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March 22, 2008 / Tony

Pain al’Ancienne

This is another interesting bread from The Bread Baker’s Apprentice by Peter Reinhart.  I have written about his pizza dough recipe and like that recipe, this one uses ice cold water to work it’s magic.  Here’s what I came up with:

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As you can see, this is definitely an artisanal-style loaf with a crisp-chewy crust and an airy crumb.  I didn’t quite get the air bubbles inside the loaf that I was hoping for but the flavor of the loaf was outstanding.  It is wheaty, chewy, and satisfying.  It may be the best home-loaf I’ve ever made.  Here’s the recipe:

Pain al’Ancienne

6 cups (27 ounces) flour

2 1/4 tsp (.56 ounce) salt

1 3/4 tsp (.19 ounce) instant yeast

2 1/4 cups plus 2 T to 3 cups (19 to 24 ounces) water, ice cold

Semolina flour or cornmeal for dusting

Combine the flour, salt, yeast, and 19 ounces of water in the bowl of the electric mixer with the paddle attachment and mix for 2 minutes on low speed.  Switch to the dough hook and mix for 5 to 6 minutes on medium speed.  The dough should be sticky on the bottom of the bowl but it should release from the sides of the bowl.  If not, sprinkle in a small amount of flour until this occurs (or dribble in water if the dough seems to stiff and clears the bottom as well as the sides of the bowl).  Lightly oil a large bowl and immediately transfer the dough with a spatula or bowl scraper dipped in water into the bowl.  Mist the top of the dough with spray oil and cover the bowl with plastic wrap.  Immediately place the bowl in the refrigerator and retard overnight.

The next day, check the dough to see if it has risen.  It will probably be partially risen but not doubled in size.  Leave the bowl of dough out at room temperature for 2 to 3 hours (or longer if necessary) to allow the dough to wake up, lose its chill, and continue fermenting. 

When the dough has doubled from its original prerefrigerated size, liberally sprinkle the counter with bread flour (about 1/2 cup).  Gently transfer the dough to the floured counter with a plastic dough scraper that has been dipped in cold water, dipping your hands as well to keep the dough from sticking to you.  Try to degas the dough as little as possible as you transfer it.  If the dough is very wet, sprinkle more flour over the top as well as under it.  Dry your hand thoroughly and then dip them in flour.  Roll the dough gently in the sprinkled flour to coat it thoroughly, simultaneously stretching it into an oblong about 8 inches long and 6 inches wide.  If it is too sticky to handle, continue sprinkling flour over it.  Dip a metal pastry scraper into cool water to keep it from sticking to the dough, and cut the dough in half widthwise with teh pastry scraper by pressing it down through the dough until it severs its, then dipping it again in the water and repeating this action until you have cut down the full length of the dough.  Let the dough relax for 5 minutes.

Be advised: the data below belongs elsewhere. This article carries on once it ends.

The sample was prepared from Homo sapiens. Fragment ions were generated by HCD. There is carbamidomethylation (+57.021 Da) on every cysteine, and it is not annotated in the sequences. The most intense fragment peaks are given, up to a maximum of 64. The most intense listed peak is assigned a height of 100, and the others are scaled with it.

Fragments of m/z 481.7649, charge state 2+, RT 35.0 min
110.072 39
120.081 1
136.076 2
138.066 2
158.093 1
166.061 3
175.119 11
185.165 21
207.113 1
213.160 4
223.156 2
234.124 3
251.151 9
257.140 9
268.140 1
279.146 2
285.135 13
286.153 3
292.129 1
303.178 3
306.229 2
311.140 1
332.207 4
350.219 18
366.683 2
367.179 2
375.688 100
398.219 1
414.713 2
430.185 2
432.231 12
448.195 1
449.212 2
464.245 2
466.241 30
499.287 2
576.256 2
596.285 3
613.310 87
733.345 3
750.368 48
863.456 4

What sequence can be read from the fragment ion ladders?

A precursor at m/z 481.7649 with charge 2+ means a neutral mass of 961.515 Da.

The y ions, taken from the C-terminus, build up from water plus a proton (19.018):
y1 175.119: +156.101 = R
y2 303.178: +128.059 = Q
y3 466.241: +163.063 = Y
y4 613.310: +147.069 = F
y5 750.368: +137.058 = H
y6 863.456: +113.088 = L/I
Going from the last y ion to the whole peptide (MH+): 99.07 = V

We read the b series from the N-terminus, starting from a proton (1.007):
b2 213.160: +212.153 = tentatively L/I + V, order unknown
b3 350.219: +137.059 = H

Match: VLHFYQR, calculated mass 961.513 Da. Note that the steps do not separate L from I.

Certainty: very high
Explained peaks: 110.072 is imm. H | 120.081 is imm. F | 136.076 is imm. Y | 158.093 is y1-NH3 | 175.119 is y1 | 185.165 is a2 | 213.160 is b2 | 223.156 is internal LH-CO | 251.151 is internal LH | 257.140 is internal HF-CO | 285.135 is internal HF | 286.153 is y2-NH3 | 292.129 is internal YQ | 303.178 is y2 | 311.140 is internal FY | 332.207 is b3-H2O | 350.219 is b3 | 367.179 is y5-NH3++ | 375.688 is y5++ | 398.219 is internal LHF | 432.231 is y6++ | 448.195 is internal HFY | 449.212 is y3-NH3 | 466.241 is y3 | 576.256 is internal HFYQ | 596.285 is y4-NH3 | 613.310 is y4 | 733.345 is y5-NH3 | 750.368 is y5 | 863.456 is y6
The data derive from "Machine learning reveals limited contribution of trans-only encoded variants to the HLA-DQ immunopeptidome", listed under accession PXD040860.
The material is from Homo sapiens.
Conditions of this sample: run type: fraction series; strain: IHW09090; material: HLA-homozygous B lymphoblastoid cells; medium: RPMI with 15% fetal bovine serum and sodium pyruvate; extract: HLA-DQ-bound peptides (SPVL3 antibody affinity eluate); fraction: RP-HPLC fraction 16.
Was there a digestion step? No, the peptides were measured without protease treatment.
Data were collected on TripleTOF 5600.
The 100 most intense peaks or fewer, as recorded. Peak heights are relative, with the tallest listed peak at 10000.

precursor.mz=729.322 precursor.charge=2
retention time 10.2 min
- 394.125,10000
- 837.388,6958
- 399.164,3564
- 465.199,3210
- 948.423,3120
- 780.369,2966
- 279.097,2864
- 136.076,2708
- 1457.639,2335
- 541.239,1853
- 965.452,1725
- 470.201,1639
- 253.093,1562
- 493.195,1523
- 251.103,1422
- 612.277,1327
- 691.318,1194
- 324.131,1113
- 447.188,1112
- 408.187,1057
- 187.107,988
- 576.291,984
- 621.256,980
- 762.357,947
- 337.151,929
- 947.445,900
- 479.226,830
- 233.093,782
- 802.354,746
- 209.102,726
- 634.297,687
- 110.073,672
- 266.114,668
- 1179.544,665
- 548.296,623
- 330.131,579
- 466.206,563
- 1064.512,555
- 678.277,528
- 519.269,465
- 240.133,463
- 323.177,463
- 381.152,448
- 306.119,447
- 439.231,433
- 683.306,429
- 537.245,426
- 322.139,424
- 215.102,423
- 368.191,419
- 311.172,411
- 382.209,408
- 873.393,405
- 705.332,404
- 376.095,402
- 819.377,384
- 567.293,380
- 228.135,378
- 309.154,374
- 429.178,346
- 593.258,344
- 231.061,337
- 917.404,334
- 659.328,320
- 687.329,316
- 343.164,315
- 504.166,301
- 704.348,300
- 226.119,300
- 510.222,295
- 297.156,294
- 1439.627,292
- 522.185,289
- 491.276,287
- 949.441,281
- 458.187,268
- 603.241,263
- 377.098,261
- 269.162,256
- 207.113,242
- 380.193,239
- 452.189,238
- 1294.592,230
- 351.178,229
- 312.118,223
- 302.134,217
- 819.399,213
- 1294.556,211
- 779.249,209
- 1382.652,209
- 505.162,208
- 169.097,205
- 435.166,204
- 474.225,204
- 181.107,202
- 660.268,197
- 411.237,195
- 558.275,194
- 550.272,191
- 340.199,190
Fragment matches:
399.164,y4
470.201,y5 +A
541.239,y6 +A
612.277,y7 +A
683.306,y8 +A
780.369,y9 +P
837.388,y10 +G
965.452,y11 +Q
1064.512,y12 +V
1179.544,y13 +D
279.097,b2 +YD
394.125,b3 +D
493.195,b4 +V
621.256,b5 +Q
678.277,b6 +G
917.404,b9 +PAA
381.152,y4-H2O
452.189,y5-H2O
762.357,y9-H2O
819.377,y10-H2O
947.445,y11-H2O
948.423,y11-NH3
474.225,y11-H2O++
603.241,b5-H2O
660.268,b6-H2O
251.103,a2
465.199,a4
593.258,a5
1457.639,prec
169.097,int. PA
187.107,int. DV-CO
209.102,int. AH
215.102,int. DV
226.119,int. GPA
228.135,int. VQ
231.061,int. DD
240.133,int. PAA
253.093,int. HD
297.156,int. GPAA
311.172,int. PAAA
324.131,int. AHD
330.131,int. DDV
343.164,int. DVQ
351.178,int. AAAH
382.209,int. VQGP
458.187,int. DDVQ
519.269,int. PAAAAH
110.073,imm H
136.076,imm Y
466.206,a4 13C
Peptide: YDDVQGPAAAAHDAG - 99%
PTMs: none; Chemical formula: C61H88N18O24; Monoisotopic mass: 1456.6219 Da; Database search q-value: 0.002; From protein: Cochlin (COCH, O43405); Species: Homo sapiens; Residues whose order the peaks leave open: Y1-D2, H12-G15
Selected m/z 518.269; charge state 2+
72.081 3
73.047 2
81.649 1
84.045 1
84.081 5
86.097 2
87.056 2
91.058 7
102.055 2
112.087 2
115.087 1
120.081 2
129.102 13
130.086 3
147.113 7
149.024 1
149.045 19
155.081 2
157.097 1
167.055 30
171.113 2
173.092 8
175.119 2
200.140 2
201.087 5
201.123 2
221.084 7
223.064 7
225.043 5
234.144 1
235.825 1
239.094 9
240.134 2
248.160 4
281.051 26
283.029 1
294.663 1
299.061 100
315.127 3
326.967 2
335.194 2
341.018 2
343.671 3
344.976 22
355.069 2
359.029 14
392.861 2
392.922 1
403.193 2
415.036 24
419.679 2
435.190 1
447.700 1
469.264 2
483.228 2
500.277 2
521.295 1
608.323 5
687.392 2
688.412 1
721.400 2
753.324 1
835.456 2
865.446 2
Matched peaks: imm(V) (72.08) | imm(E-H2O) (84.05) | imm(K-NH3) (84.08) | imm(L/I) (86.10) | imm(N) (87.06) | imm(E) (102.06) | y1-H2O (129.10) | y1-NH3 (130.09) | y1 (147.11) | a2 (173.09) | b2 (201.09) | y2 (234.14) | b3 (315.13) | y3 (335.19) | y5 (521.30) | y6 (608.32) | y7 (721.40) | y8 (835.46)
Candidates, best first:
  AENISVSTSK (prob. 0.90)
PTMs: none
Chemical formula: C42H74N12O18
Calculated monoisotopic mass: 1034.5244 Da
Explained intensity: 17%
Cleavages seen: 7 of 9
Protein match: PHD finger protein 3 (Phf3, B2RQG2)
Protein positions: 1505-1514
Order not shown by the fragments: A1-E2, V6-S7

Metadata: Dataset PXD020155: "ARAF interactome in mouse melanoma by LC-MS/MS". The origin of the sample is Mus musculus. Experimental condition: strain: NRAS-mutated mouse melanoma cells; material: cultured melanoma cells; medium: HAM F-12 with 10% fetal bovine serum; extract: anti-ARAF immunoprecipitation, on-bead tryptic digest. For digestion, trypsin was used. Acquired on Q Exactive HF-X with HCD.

Now, place a baking stone in the bottom of your oven and preheat it to 500 degrees F.  Also, place a baking pan or a cast iron skillet on the top rack of your oven.  Cover the backs of two half sheet pans with parchment paper and dust with semolina or cornmeal. 

Cut the dough into 6 roughly equal strips using the dough cutter.  Using floured hands, gently transfer the dough to the prepared baking sheets (3 to a pan).  Be careful to space them as you do not want them to touch.  Using a very sharp knife or kitchen scissors, make three incisions on the top of each loaf.  Spray with oil and then cover with plastic wrap and let them rest until the oven is ready, roughly an hour. 

Heat about 3 cups of water to a simmer.  Measure out 1 cup of it.  Have a spray bottle full of room temperature water at the ready.  Open the oven and slide the parchment paper (with the bread, of course) directly onto the baking stone.  Then pour in the 1 cup of water into the baking pan or cast iron skillet.  Close the oven door and wait 30 seconds.  Then spray the walls of the oven with water.  Repeat two more times.  Then reduce the heat to 475 degrees F.  Bake for 15-20 minutes, rotating midway through the baking time if the loaves are baking unevenly.  When golden brown and the internal temperature is at least 205 degrees, transfer the loaves directly to a cooling rack.  Repeat the baking process with the remaining loaves, remembering to increase the oven temperature to 500 degrees. 

Cool for about 20 minutes on a rack and enjoy. 

As you can see from the recipe, there are a number of unique methods.  Namely, the use of ice cold water in the beginning and the immediate stashing of the dough in the refrigerator.  There’s a host of science behind it and if you want to know about it, well, buy the book.   

A few notes:  1)  This is a very sticky dough, probably the stickiest you’ve ever worked with.  Resist the temptation to add flour to make the dough easy to work with.  Else, you’ll get a much different product.  2)  If you don’t have a baking stone, it is possible to bake the bread directly on the sheet pans.  3)  Don’t get into a tizzy about shaping these loaves perfectly.  I sure didn’t and they still turned out delicious.  Furthermore, these are artisinal breads, not mass-produced breads.  A little individuality in each loaf is a good thing.  Plus, the dough is so wet that trying to shape them is pretty much a lost cause.  4)  This bread goes fabulously with olive oil. 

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5 Comments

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